Three of the biggest challenges currently facing Europe – an ageing population, urbanisation and environmental change – are mutually reinforcing. As a consequence, building communities which are more attractive to live in (socially, economically, environmentally and culturally) requires transdisciplinary solutions. In recognition of the complexity and breadth of the task at hand, the Marie Skłodowska-Curie action project GRAGE, drew from a diverse skill-set to identify topics, ideas and initiatives that promote an active elderly citizenship across the three key research areas of: ‘construction and buildings’, ‘mobility and connecting people’, and ‘inclusive living, including urban agriculture and food’. Spotting intervention opportunities GRAGE emerged from concerns that the problems resulting from increased urban sprawl are usually tackled from very technical perspectives, often missing the underlying social drivers and so opportunities to address them. Consequently, the team realised that this calls into question the relevance of the dominant European urban development models which don’t always adequately account for the impacts of demographic decline, continued natural resource depletion and, in the case of the project’s specific research interest, an ageing population. The team started by investigating the actual needs, values, opinions and behaviours of older people, then applied these to key thematic areas such as: human rights, buildings, resource efficiency, information and language technology and ageing society industries. The researchers (from different disciplines, representing legal, economics, humanities and engineering perspectives) then drew on this knowledge to develop specific solutions. For example, within the ‘construction and buildings’ research area, guidelines and recommendations were created for an international certification standard to classify buildings according to how well they take account of the needs of elderly people. “We wanted to combine ‘smart and green city’ innovations with our efforts to boost inclusiveness, for a more harmonious society,” says project coordinator Prof. Francesca Spigarelli. These solutions have lead to some noteworthy spin-offs. An example being the start-up initiative, Senior Caring Nomads in the Netherlands. This is developing a digital platform for tourism in lesser-known, attractive, rural settings. It aims to connect organic and care farms with older adults (aged 60-75) interested in traveling and volunteering, in exchange for affordable accommodation and free meals. Right to the city GRAGE has resulted in several policies which could not only lead to more inclusive, age-friendly urban environments, but also actively engage older people in the governance of these environments. “The protection of elderly human rights and the effectiveness of their ‘right to the city’ includes the participation of citizens in the democratic process and in city governance. We demonstrated that, in this context, access to digital information and communication technologies plays an important role, as these increasingly shape social policies,” says Prof. Spigarelli. “But this digital space isn’t simply impartial. It can be inclusiveness or divisive, transparent or opaque, depending on what choices people make. So digital policies need to address the values of inclusive citizenship." This kind of social collaboration will likely spark a range of economic returns, with more targeted sustainability solutions leading to new business opportunities for European companies. Currently, the team are developing a new proposal for further EU funding to investigate the link between innovation and law, while also looking at how blockchain technology could be used to improve citizen welfare and enable new form of democracy within cities.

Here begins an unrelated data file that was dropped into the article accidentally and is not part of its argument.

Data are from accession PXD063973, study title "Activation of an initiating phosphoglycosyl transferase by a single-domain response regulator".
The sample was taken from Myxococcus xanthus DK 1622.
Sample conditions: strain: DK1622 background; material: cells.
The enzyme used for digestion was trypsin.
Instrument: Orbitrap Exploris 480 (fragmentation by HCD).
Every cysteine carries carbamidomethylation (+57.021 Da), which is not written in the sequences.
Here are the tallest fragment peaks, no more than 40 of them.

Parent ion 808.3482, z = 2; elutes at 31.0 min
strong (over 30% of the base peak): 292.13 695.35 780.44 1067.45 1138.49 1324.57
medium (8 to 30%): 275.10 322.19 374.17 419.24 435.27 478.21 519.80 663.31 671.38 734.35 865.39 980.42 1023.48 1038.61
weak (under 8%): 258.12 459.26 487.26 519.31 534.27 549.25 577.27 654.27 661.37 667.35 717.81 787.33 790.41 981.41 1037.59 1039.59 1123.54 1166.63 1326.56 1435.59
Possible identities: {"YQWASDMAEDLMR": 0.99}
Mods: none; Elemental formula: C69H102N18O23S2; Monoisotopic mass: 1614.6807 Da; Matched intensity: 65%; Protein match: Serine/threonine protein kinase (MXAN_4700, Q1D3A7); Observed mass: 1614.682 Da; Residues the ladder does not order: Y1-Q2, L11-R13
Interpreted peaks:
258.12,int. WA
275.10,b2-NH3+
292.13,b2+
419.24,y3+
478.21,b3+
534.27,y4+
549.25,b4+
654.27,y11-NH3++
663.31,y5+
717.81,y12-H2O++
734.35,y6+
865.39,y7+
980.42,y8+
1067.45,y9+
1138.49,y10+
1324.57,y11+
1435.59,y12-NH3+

GRAGE, ageing, elderly, human rights, inclusive, governance, digital, urban, city, demographic, mobility, buildings